[lm-sensors] Need some guidance on adhering to the sysfs standards

Juerg Haefliger juergh at gmail.com
Tue Apr 24 21:31:25 CEST 2007

On 4/24/07, Jean Delvare <khali at linux-fr.org> wrote:
> Hi Mark,
> On Sun, 22 Apr 2007 13:12:07 -0400, Mark M. Hoffman wrote:
> > > On Thu, 19 Apr 2007 12:04:28 -0700, Juerg Haefliger wrote:
> > > > I'm struggling with the same issue for the DME1737 I'm currently
> > > > working on. This chip also features temp zones and "hottest of x,y,z"
> > > > PWM control. The current sysfs standard is not flexible enough to
> > > > handle these features, especially the combination of a single PWM
> > > > being controlled by multiple temp inputs and multiple PMWs being
> > > > controlled by the same temp input. I believe we need another layer of
> > > > mapping. I.e. temp->pwm is not sufficient, but rather temp->zone->pwm.
> > > >
> > > > I therefore propose the add the following sysfs attributes to our standard:
> > > >
> > > > zone[1-*]_auto_channels_temp   for temp-to-zone mapping
> > > > pwm[1-*]_auto_channels_zone   for zone-to-pwm mapping
> > > > zone[1-*]_auto_point[1-*]_temp   for zone temp auto points.
> >
> > * Jean Delvare <khali at linux-fr.org> [2007-04-22 17:29:04 +0200]:
> > > I don't see what value it adds compared to what we currently have.
> > >
> > > We have pwm[1-*]_auto_channels_temp, which is a bit vector. We have one
> > > file per PWM, one bit per temperature channel, so all in all we have a
> > > Npwm x Ntemp matrix, or N-N relation between PWM and temperatures. This
> > > already allows us to handle cases such as "the hottest of tempA and
> > > tempB control pwmC" or "tempD controls pwmE and pwmF".
> > >
> > > You propose to add the concept of zone. According to the above, each
> > > zone could include any temperature channel, so we have a N-N relation
> > > between zones and temperatures. Then you express another N-N relation
> > > between PWM channels and zones. As far as I can see, this results in a
> > > N-N relation between temperatures and PWM, just expressed differently.
> > > Am I missing something? What do you think it would let us express,
> > > which the current model doesn't?
> >
> > I was never a big fan of the pwm_auto standard interface in the first place.
> > IMHO, the various chips implement automatic fan control in so many different
> > ways that the abstraction is bound to be mis-aligned for most chips, no matter
> > how we model it.
> >
> > Or if not, then the abstraction would necessarily have so many options that it
> > hardly even counts as an abstraction.
> Oh well, you're right. It is quite obvious now that our (my?)
> standardization attempt of the automatic fan speed control interface is
> a complete failure. Chips are just too different. We would need an
> industry standard for the manufacturers to follow. Trying to establish
> a standard at the software level after the fact was silly. Sorry, I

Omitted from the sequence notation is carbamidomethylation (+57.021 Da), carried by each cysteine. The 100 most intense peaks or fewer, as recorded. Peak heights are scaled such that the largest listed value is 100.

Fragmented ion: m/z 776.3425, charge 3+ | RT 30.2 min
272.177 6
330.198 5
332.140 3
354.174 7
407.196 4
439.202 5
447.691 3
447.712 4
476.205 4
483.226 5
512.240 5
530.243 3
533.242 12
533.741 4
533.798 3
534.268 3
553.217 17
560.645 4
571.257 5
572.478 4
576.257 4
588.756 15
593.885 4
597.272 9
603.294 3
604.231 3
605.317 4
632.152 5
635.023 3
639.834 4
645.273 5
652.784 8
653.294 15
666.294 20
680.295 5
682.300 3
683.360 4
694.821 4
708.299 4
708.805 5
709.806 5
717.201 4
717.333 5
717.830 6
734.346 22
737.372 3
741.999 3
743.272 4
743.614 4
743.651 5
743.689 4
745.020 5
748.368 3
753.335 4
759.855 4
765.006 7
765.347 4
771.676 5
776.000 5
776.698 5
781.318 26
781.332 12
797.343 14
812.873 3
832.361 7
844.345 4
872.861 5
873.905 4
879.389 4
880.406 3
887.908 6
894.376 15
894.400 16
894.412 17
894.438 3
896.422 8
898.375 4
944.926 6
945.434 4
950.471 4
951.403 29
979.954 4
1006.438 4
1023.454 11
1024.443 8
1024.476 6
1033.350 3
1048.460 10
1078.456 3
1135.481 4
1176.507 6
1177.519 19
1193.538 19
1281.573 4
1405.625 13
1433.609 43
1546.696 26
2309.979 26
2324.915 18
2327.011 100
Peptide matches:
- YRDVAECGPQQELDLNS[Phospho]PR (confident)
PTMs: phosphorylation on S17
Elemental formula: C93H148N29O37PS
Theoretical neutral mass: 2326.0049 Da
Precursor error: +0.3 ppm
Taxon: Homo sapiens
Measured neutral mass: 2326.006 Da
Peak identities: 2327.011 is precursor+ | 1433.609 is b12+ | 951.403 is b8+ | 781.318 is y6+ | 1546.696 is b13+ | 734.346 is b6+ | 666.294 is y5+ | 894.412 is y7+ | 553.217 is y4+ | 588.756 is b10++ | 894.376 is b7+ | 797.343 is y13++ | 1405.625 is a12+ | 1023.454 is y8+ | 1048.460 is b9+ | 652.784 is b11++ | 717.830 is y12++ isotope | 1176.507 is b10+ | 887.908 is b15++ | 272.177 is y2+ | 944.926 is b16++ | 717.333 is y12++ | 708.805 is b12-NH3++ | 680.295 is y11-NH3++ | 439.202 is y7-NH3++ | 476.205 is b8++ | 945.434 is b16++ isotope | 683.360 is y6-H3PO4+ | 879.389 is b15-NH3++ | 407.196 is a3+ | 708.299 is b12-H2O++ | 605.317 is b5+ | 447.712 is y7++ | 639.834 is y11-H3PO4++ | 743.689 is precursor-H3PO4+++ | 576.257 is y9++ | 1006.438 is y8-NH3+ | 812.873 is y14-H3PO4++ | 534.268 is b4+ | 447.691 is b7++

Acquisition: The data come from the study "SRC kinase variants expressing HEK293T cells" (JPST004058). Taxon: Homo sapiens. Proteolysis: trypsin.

> guess I should have admitted sooner.
> > I don't see it in Documentation/hwmon/sysfs-interface, but IIRC it was agreed
> > that the pwm_auto standard interface was optional.  So, a driver may support
> > that interface as best it can, OR it can support one which describes its actual
> > capabilities precisely (so long as there is no collision of sysfs names).  It
> > is important to note that libsensors has no pwm_auto support anyway, and none
> > is planned.
> We do need a standard for _manual_ fan speed control, including PWM
> frequency and output mode (DC vs. PWM), and that one is already in
> place and works. Not for libsensors, but for pwmconfig/fancontrol.
> I wouldn't go as far as saying that we wouldn't need a standard for
> automatic fan speed control. If we had a working one, I guess someone
> could write a nice graphical interface to tweak the parameters. But the
> fact is that the chips are too different, so we wouldn't get around
> device-specific instructions anyway.
> > So I agree with Jean that we shouldn't extend the "standard" interface.  If
> > you feel that the standard interface is insufficient for your hardware, then
> > go ahead and create something completely different.  If the chip is "close"
> > to fitting the standard interface, I would prefer you support that as best
> > you can.
> If we're going to admit that we can't standardize the automatic fan
> speed control interface, then I'd rather not advertise a particular
> model in Documentation/hwmon/sysfs-interface at all. Let's just rip it
> off altogether, and let driver authors implement things the way they
> like. The only thing that matters then is that names make sense, that
> standard units are used, and that they stick to the one value per file
> rule.

I wouldn't go that far. I think the current model is pretty decent and
if we add the concept of zones it becomes more flexible and should
cover most of the chips (granted I don't know that many so that's just
an assumption). Even if we can only cover lets say 80% of the chips I
still think it's worthwhile to have a standard for those. Otherwise
the implementations will be all over the place.


> I also think that we still want to enforce the rule that we only expose
> absolute values and not ranges.
> --
> Jean Delvare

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